The poetry of earth is never dead

John Keats portrait by William HiltonFebruary 23, 2021 marks the 200 year anniversary of the death of John Keats. Although his life was short, he has had an outsized influence on English poetry and literature in the years since.

But he was not always so beloved, and like many artists before and after, he was anything but acclaimed during his lifetime. In a blistering review of his epic poem Endymion, the magazine Blackwood’s called him “the most worthless and affected of all the versifiers of our time” and his poem was described as “imperturbable drivelling idiocy.”*

There was a prevailing theory at the time that only aristocrats had the capacity and sophistication to be poets. Keats’s father managed a horse stable, and although he was by no means impoverished, Keats always felt the weight of his humble beginnings. He originally wanted to be a doctor and went to medical school, but quit the profession before he even started, in order to devote himself to poetry.

Keats was inspired by nature, like many poets of the time, but his works evolved to tackle many different themes as he tried to break free of the sentimental stylings of his early work. Throughout his life he fought an internal struggle between his ambition and his ability, but he continued to work hard to become a better writer.

Many events are being planned in commemoration of the anniversary of his death, including a BBC radio play and a virtual tours at the Keats-Shelley House in Rome.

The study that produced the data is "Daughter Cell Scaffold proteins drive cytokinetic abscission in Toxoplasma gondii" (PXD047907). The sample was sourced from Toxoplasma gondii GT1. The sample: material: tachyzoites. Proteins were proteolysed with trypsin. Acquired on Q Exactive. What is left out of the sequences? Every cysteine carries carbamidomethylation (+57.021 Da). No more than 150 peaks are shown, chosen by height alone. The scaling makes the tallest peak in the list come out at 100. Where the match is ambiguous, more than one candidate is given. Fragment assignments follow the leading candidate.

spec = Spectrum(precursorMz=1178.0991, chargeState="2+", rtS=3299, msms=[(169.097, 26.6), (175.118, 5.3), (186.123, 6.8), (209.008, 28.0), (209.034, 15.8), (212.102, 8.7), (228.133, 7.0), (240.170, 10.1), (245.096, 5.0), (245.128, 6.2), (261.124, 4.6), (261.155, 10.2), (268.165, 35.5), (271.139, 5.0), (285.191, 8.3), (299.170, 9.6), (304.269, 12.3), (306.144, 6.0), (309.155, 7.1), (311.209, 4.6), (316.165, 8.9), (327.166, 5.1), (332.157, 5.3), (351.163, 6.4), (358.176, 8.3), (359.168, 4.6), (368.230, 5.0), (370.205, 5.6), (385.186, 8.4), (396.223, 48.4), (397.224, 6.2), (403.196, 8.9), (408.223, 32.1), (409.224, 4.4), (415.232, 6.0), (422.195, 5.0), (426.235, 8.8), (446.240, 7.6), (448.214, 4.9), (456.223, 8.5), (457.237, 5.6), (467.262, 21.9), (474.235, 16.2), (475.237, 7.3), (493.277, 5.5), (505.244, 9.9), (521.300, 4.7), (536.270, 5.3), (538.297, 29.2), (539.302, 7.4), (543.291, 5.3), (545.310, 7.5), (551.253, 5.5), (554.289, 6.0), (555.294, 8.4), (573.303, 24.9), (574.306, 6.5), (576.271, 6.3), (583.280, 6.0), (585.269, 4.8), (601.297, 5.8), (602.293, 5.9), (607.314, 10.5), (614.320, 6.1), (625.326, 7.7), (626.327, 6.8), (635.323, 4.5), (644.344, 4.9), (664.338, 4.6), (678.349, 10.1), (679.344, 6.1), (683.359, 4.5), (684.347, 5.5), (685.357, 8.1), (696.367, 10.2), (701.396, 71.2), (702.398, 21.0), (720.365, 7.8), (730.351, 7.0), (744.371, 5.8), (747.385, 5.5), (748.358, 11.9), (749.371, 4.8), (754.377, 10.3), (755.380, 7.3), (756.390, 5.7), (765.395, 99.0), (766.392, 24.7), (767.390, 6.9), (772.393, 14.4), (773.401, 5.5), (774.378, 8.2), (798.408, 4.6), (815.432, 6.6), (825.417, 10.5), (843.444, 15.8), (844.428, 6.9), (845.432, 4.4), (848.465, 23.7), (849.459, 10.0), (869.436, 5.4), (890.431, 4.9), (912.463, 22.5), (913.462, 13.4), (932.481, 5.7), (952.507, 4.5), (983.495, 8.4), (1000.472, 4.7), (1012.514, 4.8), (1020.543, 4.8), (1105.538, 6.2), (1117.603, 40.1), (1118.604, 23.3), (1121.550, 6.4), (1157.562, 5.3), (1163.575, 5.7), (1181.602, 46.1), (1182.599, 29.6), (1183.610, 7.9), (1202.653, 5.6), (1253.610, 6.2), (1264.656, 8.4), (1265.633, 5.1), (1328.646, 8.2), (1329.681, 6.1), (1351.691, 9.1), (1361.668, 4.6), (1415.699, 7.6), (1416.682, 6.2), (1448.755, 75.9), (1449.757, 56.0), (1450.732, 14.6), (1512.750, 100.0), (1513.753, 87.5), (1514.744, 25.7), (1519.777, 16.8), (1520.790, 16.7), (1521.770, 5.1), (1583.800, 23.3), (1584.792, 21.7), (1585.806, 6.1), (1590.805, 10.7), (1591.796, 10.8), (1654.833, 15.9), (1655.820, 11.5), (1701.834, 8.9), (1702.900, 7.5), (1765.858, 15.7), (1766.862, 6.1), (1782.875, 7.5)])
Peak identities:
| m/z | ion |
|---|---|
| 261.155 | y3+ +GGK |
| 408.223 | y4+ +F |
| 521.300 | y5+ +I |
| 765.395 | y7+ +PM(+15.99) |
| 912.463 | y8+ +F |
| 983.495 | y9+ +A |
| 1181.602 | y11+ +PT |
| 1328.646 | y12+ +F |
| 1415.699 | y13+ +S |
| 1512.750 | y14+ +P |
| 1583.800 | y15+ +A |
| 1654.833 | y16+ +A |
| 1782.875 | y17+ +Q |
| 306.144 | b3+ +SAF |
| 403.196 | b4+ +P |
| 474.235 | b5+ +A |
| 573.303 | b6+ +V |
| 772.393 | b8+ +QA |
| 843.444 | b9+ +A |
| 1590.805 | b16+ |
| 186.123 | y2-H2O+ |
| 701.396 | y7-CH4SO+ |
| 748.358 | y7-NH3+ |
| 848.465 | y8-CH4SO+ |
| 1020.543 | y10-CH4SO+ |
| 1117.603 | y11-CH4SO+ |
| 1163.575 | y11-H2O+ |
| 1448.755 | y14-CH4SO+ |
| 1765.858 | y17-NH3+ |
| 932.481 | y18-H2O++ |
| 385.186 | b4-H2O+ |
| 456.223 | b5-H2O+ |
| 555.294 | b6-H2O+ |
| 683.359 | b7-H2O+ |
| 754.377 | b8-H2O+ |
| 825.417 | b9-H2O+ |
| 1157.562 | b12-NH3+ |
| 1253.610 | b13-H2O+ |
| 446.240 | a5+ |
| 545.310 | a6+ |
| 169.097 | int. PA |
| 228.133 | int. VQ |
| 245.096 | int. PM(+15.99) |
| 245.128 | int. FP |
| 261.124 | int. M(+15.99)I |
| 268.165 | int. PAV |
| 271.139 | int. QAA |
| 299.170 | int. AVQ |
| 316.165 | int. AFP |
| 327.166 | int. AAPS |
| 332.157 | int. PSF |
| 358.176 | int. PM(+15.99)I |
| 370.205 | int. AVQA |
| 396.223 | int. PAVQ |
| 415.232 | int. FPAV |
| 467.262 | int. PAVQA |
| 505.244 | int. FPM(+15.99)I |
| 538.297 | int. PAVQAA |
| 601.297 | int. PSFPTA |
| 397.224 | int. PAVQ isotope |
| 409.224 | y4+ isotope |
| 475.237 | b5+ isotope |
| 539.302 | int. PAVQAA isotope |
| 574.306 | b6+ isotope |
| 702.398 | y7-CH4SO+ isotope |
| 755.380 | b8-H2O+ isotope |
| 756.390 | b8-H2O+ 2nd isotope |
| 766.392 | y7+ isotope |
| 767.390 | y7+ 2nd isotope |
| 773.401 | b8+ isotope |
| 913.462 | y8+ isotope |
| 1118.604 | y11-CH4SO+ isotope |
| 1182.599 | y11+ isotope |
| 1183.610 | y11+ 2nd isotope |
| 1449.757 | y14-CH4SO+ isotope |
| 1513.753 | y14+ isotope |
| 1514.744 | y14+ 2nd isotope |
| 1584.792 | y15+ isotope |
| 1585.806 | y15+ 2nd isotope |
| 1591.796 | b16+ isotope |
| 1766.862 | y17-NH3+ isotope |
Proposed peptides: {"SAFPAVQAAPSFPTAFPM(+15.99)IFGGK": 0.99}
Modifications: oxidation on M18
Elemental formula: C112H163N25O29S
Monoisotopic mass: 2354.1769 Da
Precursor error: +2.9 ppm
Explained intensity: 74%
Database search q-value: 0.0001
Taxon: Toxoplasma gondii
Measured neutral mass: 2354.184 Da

But perhaps the best way to appreciate this poet on his anniversary is to read his work. The sonnets are perhaps the most accessible of his poems, taking on subjects as varied as nature, books and authors he liked, letters to friends, or even how he was feeling that day. In the poem “On the Grasshopper and Cricket” he muses on nature and how it persists in inspiring us:

The Poetry of earth is never dead:
  When all the birds are faint with the hot sun,
  And hide in cooling trees, a voice will run
From hedge to hedge about the new-mown mead;
That is the Grasshopper’s—he takes the lead
  In summer luxury,—he has never done
  With his delights; for when tired out with fun
He rests at ease beneath some pleasant weed.
The poetry of earth is ceasing never:
  On a lone winter evening, when the frost
    Has wrought a silence, from the stove there shrills
The Cricket’s song, in warmth increasing ever,
  And seems to one in drowsiness half lost,
    The Grasshopper’s among some grassy hills.
 
You can read more poetry by Keats here at the Poetry Foundation.

I also highly recommend the biography John Keats, The Making of a Poet by Aileen Ward, if you can find it. The biography won the National Book Award in 1964, and focuses on the poet’s creative development as well as the events in his life.